Topic: College of Fine Arts

April 21, 2016

Jennifer Blackmer

With help from the Tribeca Film Institute-Sloan Filmmaker Fund, Jennifer Blackmer, an associate theater professor and Ball State's associate provost for entrepreneurial learning, is exploring making her screenplay, "Human Terrain," into a film.

It’s not that Jennifer Blackmer doesn’t appreciate a $75,000 filmmaking grant awarded this month for her story about a controversial military science program.

Nor does she overlook that the same prize helped deliver movies such as recent Oscar winner “The Imitation Game.”

But just as important to the accomplished playwright is that the Tribeca Film Institute-Sloan Filmmaker Fund award is opening doors — to meetings this week with potential backers and other industry professionals who could soon start transforming “Human Terrain” from a screenplay that’s been under development for three years into a film.

“They are setting up meetings for us with people in the industry that we wouldn’t normally have access to,” said Blackmer, an associate theater professor and Ball State’s associate provost for entrepreneurial learning. “Essentially, when they give you this grant, they give you money, but just as important as the money is their support and their endorsement.”

Blackmer has been in New York this week for the institute-affiliated Tribeca Film Festival as a result of the grant that’s put funding and other resources behind her first screenplay, which came out of a play she wrote and debuted in 2014.

A work of fiction wrapped in truth

“Human Terrain” takes place against the backdrop of an actual military initiative, the Human Terrain System, which for several years embedded anthropologists and other social scientists with U.S. military personnel in Afghanistan and Iraq to provide a better understanding of local populations and improve counterinsurgency strategies.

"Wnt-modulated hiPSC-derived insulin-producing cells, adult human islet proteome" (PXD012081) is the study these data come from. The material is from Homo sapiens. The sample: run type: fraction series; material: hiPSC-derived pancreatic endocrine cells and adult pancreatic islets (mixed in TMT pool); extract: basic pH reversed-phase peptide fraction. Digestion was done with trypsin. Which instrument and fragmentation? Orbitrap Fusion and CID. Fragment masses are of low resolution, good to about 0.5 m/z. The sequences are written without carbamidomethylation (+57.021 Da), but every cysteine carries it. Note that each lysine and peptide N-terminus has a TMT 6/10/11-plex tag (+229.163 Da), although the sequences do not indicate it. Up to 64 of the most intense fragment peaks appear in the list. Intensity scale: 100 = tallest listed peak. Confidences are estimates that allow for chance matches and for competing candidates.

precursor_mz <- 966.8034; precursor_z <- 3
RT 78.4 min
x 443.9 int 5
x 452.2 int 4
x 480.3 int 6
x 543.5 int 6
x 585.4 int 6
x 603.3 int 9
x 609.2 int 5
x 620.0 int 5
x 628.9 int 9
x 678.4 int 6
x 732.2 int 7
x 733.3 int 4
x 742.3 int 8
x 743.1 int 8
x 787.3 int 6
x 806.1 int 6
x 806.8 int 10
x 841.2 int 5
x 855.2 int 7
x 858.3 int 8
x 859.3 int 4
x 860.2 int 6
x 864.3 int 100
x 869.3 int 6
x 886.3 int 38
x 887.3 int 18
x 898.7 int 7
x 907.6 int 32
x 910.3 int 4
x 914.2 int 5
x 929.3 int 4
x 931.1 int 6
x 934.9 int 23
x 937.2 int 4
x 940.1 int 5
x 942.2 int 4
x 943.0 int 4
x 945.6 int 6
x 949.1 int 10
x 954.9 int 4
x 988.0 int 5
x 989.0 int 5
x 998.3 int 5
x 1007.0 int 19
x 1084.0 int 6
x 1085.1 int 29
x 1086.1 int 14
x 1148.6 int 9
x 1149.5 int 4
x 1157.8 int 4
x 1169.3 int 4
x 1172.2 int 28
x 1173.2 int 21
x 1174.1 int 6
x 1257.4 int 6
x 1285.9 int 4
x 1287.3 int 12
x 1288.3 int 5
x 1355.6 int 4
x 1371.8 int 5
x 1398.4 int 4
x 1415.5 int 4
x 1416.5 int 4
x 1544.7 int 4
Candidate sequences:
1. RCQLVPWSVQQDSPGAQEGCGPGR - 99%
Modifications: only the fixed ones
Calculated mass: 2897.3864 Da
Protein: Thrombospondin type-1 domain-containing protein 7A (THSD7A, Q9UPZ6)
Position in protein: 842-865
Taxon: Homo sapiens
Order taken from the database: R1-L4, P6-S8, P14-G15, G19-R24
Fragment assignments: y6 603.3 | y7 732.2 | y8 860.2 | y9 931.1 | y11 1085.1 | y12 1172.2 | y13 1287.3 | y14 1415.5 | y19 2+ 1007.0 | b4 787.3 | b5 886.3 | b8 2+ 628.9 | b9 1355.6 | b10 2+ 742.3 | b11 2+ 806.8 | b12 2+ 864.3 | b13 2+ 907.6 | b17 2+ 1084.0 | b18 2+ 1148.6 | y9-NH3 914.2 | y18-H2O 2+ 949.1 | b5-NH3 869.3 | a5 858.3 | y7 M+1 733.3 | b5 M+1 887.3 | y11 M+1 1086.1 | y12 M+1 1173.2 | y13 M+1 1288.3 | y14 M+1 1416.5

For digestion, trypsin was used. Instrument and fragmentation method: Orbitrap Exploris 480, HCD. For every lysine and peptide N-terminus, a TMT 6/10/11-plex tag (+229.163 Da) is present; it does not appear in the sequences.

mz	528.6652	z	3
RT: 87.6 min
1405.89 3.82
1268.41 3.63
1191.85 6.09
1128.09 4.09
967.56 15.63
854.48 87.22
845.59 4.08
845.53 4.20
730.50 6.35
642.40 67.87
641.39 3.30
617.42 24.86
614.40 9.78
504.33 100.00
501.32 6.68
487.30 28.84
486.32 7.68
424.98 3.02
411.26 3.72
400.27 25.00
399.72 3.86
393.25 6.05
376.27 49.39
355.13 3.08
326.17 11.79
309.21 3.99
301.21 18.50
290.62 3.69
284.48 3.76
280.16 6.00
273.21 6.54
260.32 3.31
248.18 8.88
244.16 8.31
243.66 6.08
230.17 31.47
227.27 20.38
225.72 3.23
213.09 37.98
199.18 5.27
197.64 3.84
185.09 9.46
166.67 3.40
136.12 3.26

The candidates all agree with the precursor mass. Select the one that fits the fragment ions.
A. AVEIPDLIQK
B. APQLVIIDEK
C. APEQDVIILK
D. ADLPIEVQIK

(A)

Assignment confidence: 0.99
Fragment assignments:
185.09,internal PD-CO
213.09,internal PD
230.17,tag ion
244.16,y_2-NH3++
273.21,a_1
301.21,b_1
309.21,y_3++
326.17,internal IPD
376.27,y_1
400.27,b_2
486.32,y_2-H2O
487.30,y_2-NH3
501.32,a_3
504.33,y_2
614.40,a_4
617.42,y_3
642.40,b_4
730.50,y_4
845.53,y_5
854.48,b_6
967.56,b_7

“This is why we do theater, this is why we watch movies, because we're interested in the human struggle and the human condition.”

Jennifer Blackmer
associate professor of theater and associate provost of entrepreneurial learning

The program ended in 2014 amid claims that it was creating ethical conflicts for social scientists, amid other criticisms.

Blackmer’s work imagines the effects of such a quagmire, with a story about an anthropologist in the program who finds herself at odds with the U.S. government after developing a deep bond with an Iraqi woman.

“It is a personal story because it has to be,” said Blackmer, who has written six full-length plays and won the 2015 PEN/Laura Pels International Foundation for Theatre Award for Emerging American Playwright. “This is why we do theater, this is why we watch movies, because we’re interested in the human struggle and the human condition.”

Ball State students were a sounding board

Blackmer got the idea for the play eight years ago while reading a short magazine story about the military program. She began writing the story the following year and credits her Ball State theater students at the time with helping her during the early phases of script development.

“When I wrote the first draft, I brought it in and just asked some of my students to come in and do a reading for me,” she said. “And that is such a huge thing for playwrights, being able to hear things read aloud.”

The play has been staged three times and is poised to open in June at Chicago’s Broken Nose Theatre, which counts Ball State alumna Elise Spoerlein, BS ’11, as its associate artistic director.

ETA to a movie? Hazy but hopeful

For the screenplay, Blackmer is working with director Parisa Barani, who approached Blackmer about turning “Human Terrain” into a film after a reading of the play in Los Angeles.

Barani took to Facebook shortly after the “Human Terrain” grant was announced and was effusive about her partnership with Blackmer.

“I am so grateful, and I can’t wait to see such an extraordinary script come to life. Jennifer, thank you for believing in us.”

The timing for getting a film made is unclear, but Blackmer said she and Barani are hopeful.

“If we find somebody (this) week who is willing to finance the film, then you never know, we could jump into production right way.”